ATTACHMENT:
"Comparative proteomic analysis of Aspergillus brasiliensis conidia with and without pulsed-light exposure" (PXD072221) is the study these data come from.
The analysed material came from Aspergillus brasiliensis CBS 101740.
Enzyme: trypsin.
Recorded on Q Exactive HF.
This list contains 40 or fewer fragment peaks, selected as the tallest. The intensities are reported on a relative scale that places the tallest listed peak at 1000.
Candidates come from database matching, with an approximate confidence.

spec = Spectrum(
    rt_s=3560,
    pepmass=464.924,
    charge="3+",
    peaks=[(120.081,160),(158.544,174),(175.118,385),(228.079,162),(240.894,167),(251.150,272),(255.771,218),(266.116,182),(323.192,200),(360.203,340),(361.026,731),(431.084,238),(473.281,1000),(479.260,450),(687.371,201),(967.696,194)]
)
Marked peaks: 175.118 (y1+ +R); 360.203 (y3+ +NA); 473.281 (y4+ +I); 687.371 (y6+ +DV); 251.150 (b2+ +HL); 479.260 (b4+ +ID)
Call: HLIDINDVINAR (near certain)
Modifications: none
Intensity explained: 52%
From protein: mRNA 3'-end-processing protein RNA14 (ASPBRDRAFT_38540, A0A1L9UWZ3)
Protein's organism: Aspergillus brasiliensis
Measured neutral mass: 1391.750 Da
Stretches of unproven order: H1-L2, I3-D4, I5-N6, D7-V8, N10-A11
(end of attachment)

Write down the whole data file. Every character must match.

"Comparative proteomic analysis of Aspergillus brasiliensis conidia with and without pulsed-light exposure" (PXD072221) is the study these data come from.
The analysed material came from Aspergillus brasiliensis CBS 101740.
Enzyme: trypsin.
Recorded on Q Exactive HF.
This list contains 40 or fewer fragment peaks, selected as the tallest. The intensities are reported on a relative scale that places the tallest listed peak at 1000.
Candidates come from database matching, with an approximate confidence.

spec = Spectrum(
    rt_s=3560,
    pepmass=464.924,
    charge="3+",
    peaks=[(120.081,160),(158.544,174),(175.118,385),(228.079,162),(240.894,167),(251.150,272),(255.771,218),(266.116,182),(323.192,200),(360.203,340),(361.026,731),(431.084,238),(473.281,1000),(479.260,450),(687.371,201),(967.696,194)]
)
Marked peaks: 175.118 (y1+ +R); 360.203 (y3+ +NA); 473.281 (y4+ +I); 687.371 (y6+ +DV); 251.150 (b2+ +HL); 479.260 (b4+ +ID)
Call: HLIDINDVINAR (near certain)
Modifications: none
Intensity explained: 52%
From protein: mRNA 3'-end-processing protein RNA14 (ASPBRDRAFT_38540, A0A1L9UWZ3)
Protein's organism: Aspergillus brasiliensis
Measured neutral mass: 1391.750 Da
Stretches of unproven order: H1-L2, I3-D4, I5-N6, D7-V8, N10-A11